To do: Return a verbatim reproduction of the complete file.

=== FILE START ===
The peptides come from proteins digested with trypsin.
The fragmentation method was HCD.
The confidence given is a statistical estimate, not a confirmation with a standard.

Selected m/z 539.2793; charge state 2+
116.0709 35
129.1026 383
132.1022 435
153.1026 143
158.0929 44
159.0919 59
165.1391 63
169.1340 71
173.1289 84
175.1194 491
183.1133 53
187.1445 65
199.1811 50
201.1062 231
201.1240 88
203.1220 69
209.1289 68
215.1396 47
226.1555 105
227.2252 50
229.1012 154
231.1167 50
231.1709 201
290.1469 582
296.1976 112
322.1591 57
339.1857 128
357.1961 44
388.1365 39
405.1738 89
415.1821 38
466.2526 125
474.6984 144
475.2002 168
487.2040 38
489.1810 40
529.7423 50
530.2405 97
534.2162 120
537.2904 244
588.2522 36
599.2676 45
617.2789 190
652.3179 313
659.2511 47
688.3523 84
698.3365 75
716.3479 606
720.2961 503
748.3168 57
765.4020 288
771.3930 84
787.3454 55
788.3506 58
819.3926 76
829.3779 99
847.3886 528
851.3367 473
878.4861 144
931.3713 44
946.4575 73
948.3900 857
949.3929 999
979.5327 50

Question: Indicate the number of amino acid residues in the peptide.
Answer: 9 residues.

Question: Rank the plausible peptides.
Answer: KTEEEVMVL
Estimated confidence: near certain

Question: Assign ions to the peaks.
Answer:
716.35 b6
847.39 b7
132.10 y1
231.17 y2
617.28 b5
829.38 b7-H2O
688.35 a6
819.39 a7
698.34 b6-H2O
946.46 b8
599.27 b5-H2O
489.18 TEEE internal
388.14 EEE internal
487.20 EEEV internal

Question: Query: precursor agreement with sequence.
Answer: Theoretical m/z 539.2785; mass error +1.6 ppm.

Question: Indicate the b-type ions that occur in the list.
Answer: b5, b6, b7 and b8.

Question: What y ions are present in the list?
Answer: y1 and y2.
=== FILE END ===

The peptides come from proteins digested with trypsin.
The fragmentation method was HCD.
The confidence given is a statistical estimate, not a confirmation with a standard.

Selected m/z 539.2793; charge state 2+
116.0709 35
129.1026 383
132.1022 435
153.1026 143
158.0929 44
159.0919 59
165.1391 63
169.1340 71
173.1289 84
175.1194 491
183.1133 53
187.1445 65
199.1811 50
201.1062 231
201.1240 88
203.1220 69
209.1289 68
215.1396 47
226.1555 105
227.2252 50
229.1012 154
231.1167 50
231.1709 201
290.1469 582
296.1976 112
322.1591 57
339.1857 128
357.1961 44
388.1365 39
405.1738 89
415.1821 38
466.2526 125
474.6984 144
475.2002 168
487.2040 38
489.1810 40
529.7423 50
530.2405 97
534.2162 120
537.2904 244
588.2522 36
599.2676 45
617.2789 190
652.3179 313
659.2511 47
688.3523 84
698.3365 75
716.3479 606
720.2961 503
748.3168 57
765.4020 288
771.3930 84
787.3454 55
788.3506 58
819.3926 76
829.3779 99
847.3886 528
851.3367 473
878.4861 144
931.3713 44
946.4575 73
948.3900 857
949.3929 999
979.5327 50

Question: Indicate the number of amino acid residues in the peptide.
Answer: 9 residues.

Question: Rank the plausible peptides.
Answer: KTEEEVMVL
Estimated confidence: near certain

Question: Assign ions to the peaks.
Answer:
716.35 b6
847.39 b7
132.10 y1
231.17 y2
617.28 b5
829.38 b7-H2O
688.35 a6
819.39 a7
698.34 b6-H2O
946.46 b8
599.27 b5-H2O
489.18 TEEE internal
388.14 EEE internal
487.20 EEEV internal

Question: Query: precursor agreement with sequence.
Answer: Theoretical m/z 539.2785; mass error +1.6 ppm.

Question: Indicate the b-type ions that occur in the list.
Answer: b5, b6, b7 and b8.

Question: What y ions are present in the list?
Answer: y1 and y2.